An Indian-American Sikh cab driver was assaulted in New York and his turban was knocked off by four drunken passengers in an incident which is being investigated by police as a possible hate crime.
The day when thousands of Sikhs flocked to Times Square to mark ‘Turban Day’ as part of Vaisakhi celebrations, Harkirat Singh, who hails from Punjab, was assaulted, reports said.
Singh, 25, picked up three men and a woman, all in their 20s, at around 5 am at the corner of Eighth Avenue and 30th Street, just a few blocks south of Madison Square Garden. They told the driver they wanted to go to the Bronx.
According to the reports, the passengers complained that Singh took them to wrong destination, whereas, Singh said that the passengers weren’t sure about where they want to go and couldn’t give a straight answer to him where to go next which left him confused.
“The girl was saying, ‘Take the right.’ The Spanish guy was saying, ‘Take the left.’ So, at that time, I was confused,” Singh, who moved to the US three years ago, said.
Singh said they began hurling slurs and called him “Ali Baba”. They also banged on the plastic partition of his cab.
Singh said he told the group to pay USD41.76 and to find another cab. He then called the police, but then one of the men got back into the cab and tried to smash the meter.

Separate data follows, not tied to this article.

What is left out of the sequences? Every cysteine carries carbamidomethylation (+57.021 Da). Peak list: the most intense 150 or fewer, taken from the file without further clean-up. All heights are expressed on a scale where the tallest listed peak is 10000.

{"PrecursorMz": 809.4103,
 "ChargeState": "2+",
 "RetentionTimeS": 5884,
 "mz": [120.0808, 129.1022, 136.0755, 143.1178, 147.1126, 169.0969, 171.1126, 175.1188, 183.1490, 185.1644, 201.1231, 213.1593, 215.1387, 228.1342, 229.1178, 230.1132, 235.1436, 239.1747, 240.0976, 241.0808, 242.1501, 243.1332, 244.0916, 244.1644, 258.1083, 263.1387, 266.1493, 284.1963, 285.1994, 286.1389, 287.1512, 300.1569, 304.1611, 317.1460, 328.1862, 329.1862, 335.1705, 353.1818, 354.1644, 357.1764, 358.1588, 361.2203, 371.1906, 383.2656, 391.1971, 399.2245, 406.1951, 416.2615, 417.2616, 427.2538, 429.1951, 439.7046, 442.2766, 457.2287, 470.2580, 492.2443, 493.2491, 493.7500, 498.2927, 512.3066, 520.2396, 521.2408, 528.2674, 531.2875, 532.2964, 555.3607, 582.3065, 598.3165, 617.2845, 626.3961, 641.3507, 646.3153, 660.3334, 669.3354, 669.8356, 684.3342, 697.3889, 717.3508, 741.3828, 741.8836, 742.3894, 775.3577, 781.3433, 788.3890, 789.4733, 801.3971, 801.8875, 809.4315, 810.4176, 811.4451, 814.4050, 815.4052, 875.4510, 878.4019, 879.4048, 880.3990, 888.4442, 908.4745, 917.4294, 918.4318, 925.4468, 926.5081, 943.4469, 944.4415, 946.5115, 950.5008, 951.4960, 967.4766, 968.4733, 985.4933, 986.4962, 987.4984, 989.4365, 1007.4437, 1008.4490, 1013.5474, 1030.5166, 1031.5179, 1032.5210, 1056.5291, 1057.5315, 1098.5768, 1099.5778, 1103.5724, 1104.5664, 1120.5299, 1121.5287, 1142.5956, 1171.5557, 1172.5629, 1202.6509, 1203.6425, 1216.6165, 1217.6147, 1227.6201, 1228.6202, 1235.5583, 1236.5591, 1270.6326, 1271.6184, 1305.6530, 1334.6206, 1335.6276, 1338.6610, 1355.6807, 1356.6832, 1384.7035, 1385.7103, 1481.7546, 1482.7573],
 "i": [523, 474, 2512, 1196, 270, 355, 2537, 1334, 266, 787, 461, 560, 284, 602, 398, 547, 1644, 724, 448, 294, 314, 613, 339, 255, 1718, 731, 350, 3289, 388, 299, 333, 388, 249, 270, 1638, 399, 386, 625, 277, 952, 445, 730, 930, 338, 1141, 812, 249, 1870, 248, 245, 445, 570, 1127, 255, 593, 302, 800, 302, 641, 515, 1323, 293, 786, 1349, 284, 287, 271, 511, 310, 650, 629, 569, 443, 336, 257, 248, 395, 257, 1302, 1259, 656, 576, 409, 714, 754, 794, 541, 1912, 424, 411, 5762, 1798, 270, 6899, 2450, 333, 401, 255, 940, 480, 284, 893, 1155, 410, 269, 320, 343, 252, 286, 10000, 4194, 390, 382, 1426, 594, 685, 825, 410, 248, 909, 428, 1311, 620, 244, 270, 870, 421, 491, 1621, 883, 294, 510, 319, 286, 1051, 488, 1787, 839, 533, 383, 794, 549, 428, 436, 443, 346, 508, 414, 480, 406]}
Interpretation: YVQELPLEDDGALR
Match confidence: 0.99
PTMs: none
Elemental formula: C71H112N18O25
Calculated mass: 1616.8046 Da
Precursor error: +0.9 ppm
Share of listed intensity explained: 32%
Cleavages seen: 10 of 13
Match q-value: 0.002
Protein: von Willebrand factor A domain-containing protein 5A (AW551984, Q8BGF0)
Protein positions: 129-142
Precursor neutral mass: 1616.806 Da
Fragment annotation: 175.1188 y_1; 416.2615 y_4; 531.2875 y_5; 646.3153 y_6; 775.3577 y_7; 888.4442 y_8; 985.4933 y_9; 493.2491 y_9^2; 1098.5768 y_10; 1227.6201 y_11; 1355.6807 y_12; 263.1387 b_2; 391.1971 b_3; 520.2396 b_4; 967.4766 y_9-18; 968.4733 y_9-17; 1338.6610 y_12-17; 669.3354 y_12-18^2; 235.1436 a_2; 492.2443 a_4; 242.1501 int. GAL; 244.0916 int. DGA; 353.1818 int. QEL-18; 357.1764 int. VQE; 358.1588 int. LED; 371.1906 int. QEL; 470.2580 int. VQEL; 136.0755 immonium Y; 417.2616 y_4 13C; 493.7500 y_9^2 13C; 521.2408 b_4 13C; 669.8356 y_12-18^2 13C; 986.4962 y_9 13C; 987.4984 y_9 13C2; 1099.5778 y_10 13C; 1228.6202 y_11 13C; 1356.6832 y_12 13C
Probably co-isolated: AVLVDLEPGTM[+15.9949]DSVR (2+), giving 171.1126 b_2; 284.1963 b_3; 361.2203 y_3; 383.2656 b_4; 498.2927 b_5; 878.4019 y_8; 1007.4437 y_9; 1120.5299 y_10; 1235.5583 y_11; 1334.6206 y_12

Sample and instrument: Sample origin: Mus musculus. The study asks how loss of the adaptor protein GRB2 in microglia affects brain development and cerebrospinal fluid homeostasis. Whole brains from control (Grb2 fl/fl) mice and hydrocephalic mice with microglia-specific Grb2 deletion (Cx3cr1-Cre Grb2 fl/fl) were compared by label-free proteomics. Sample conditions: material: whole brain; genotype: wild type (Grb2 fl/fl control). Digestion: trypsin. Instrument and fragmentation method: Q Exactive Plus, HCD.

The driver said he was punched in the arm, and pleaded with the man to calm down. Singh did not require medical attention but filed a report with police. He was able to snap a photo of two of the passengers. Fearing police action, the group fled the site with Singh’s turban.
Civil rights groups are strongly condemning this ‘racially motivated’ attack. The Sikh Coalition, Sikh rights group, has urged the New York Police Department (NYPD) to hold the perpetrators accountable and called on the city administration to make bias prevention a top priority. “It is one thing for law enforcement to respond to hate crimes after the fact, but we collectively need to start thinking about ways to prevent hate crimes from occurring in the first place,” Sikh Coalition Interim Managing Director of Programs Rajdeep Singh Jolly said in a statement.
Harpreet Singh Toor, the chairman of public policy and external affairs at The Sikh Cultural Society, said the incident reflected prejudice against Sikhs, who often are the target of anti-Muslim bias despite following a different faith.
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